At the Summit of the Americas in Quebec City in May 2001, the heads of state and government gave CICAD the task to "develop within the framework of CICAD, a mechanism to measure the human, social and economic costs of drug abuse."
The purpose of the Costs Program is to develop a methodology that will provide a framework through which OAS member states can measure the economic impact that drug use has on their societies. Its primary goal is to do this in a way that is both simple and economically feasible. Originally, the strategy was to develop a series of inter-related projects that allow the countries to produce estimates on cost impact in a variety of social sectors, such as health, criminal justice, welfare, industry, and labor, enabling them to examine the impact of drugs in scientifically valid terms and use that knowledge to formulate sound, research-based policy. Armed with specific cost data, countries can then make rational decisions about where to target scarce government resources.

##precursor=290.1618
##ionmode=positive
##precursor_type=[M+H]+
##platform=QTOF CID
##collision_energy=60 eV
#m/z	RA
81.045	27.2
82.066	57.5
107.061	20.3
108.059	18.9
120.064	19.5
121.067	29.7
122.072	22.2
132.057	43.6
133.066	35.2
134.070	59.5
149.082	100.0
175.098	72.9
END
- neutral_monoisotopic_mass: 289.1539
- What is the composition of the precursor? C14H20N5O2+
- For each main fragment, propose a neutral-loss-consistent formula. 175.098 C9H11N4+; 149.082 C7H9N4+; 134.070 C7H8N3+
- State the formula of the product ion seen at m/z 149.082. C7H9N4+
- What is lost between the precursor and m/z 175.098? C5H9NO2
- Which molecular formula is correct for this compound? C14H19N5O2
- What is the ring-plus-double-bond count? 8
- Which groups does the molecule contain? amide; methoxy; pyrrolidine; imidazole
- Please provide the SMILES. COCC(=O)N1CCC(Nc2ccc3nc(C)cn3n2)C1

More importantly, by understanding where money is being invested and the costs related to those investments, decision makers can then devise strategies to reduce those costs.
Six countries (Barbados, Chile, Costa Rica, El Salvador, Mexico and Uruguay) participated in the pilot study. Subsequently, the governments of Argentina and Colombia joined the study group.
In the Hemispheric Strategy on Drugs (approved in May 2010) and its Plan of Action, renewed importance was placed on the scientific study of drug use and the evaluation of government policies and programs. The OID continues to work with national drug observatories, researchers and other international organizations to refine the methodology.
Peru: Socio-Economic Impact of the Drug Trade (Estudio del Impacto Social y Económico del Consumo de Drogas en el Perú: Informe Final (2010, PDF, 785 kb, only available in Spanish) by the Observatorio Peruano de Drogas, DEVIDA
United States: The Economic Impact of Illicit Drug Use on American Society. Washington D.C.: United States Department of Justice (2011, PDF, 4.76 mb, 108 pp.). National Drug Intelligence Center publications.
updated on 2/26/2013 2:25:30 PM